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Iowa led Nebraska by 17 in the second half. And then it remembered that it's 2014 Iowa.

Matthew Holst/Getty Images

With two minutes left in the third quarter -- just 17 minutes from a second consecutive win over hated Nebraska -- Iowa held a 17-point lead and had held Nebraska to 153 yards of offense.  Twenty minutes later, it was over, and Iowa had managed to lose a fourth trophy game in the same season.

How it happened: Iowa committed four first-half turnovers, including two deep in Nebraska territory, that kept the game competitive. The Hawkeyes gave up a pair of touchdown passes to wide open receivers, exposing the same secondary flaws that have hurt this team all season.  It gave up two long punt returns -- including one that went 80 yards for a touchdown -- because it continues to use a pro-style punt defense that only sends two or three players downfield when the rest of college football has moved to something that actually utilizes the rules as written.  And when the defense needed one more stop, it simply ran out of gas.  Throw in an atrocious second-half performance by the Iowa offense in general and Jake Rudock in particular (7/18 for 57 yards in the five series after Iowa had taken it's 17-point lead) and Iowa's usual turtle-like offensive tendencies, and it was a recipe for disaster.  Nebraska executed a punt off its own lineman's butt and still executed better on special teams than Iowa.  Tommy Armstrong (who Gary Dolphin kept calling Tommy Frazier) went 12/27 for 202 yards and two interceptions, and was still the better quarterback.  Nebraska gave up 31 regulation points to Greg Davis, and was still at least on par with Iowa's defense.  In the parlance of Millionaire Kirk, it was a loss in all three phases of the game.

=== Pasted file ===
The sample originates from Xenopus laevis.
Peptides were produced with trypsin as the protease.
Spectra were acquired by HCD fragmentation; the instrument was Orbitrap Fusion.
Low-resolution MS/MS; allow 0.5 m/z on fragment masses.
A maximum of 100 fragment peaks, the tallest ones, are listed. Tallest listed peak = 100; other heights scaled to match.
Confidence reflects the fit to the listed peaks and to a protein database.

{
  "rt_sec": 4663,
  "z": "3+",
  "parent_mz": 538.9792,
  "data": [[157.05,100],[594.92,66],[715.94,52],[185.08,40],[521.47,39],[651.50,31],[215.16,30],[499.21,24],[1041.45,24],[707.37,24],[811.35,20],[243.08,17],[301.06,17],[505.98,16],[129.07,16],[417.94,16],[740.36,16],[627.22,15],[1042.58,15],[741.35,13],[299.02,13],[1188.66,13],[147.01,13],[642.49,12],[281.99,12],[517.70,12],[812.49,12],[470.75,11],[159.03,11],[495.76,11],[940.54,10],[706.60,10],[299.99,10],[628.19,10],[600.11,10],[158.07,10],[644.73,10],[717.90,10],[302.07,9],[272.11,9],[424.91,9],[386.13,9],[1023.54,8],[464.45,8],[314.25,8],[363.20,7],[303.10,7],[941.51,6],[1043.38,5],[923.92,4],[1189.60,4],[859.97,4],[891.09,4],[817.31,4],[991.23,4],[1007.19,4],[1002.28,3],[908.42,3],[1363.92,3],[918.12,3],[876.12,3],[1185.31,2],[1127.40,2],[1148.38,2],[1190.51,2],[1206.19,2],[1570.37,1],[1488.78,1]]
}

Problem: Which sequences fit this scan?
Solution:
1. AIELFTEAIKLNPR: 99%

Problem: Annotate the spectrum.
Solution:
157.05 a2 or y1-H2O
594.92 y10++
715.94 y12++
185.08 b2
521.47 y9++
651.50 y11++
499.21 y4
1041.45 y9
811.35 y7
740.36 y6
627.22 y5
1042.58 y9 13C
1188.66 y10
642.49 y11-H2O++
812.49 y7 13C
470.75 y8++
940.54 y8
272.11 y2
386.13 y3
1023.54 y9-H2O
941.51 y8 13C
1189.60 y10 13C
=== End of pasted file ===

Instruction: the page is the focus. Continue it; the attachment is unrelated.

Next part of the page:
We'll get into the details later -- like how Iowa blew second-half leads to two of its four primary rivals this year, or how the trophy case will sit empty for the second time in three seasons, or how Ferentz is now below .500 in the Big Ten since signing college football's biggest contract and 10-11 at Kinnick in the last three seasons and hasn't beaten a ranked opponent since 2011 and still somehow keeps getting paid -- but for now, there is little more to say than that Iowa ended up exactly where it should have: 7-5 overall, 4-4 in the Big Ten, fourth in a crappy division behind three primary rivals who all beat it, with a Brewster-like talk to performance ratio.

Season tickets to watch this mess, a steal at $400 plus that seat license fee, go on sale in the spring.  Better queue up.